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Article
September 25, 1943

THE DRUG TREATMENT OF MALARIA, SUPPRESSIVE AND CLINICAL

JAMA. 1943;123(4):205-208. doi:10.1001/jama.1943.82840390004007
Abstract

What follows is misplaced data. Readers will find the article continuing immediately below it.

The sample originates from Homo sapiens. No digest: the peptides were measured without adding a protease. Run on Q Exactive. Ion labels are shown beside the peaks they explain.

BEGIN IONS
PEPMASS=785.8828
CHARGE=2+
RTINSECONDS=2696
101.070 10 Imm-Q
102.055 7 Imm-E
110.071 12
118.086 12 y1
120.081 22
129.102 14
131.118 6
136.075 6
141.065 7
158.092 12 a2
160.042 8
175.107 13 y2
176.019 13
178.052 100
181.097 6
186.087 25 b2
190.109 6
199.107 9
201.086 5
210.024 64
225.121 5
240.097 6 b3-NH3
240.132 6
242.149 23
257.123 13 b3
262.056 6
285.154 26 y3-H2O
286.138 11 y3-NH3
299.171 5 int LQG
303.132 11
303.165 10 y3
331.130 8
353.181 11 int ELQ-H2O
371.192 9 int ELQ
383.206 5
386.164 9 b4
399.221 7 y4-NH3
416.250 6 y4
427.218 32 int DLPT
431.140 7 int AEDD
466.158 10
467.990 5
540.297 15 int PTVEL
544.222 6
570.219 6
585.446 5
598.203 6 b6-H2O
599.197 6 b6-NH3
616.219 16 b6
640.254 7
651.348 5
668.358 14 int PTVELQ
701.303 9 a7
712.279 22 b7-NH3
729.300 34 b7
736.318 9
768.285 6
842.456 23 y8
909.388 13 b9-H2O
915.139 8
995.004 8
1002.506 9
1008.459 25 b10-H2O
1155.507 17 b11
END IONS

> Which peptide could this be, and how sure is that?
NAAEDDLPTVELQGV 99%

1. Efficacy of Atabrine, Quinine and Plasmochin.—  a. Available evidence indicates that atabrine is as effective as quinine (or more so), both in suppressive use and in the treatment of clinical attacks. No available drug or plan of administration can be expected to prevent relapses in all cases (see paragraph 6). Recent studies have shown that the plasma level of the drug is fundamental in determining its efficacy. Under ordinary conditions the rates of absorption of the two drugs are not significantly different. Quinine is localized in the tissues to a smaller extent than atabrine, and effective plasma concentrations, therefore, are usually attained shortly after the beginning of its administration. Atabrine, on the other hand, at first is taken up to a much larger extent by the tissues, so that effective concentrations in the plasma are reached only as certain tissues become more or less saturated. On the usual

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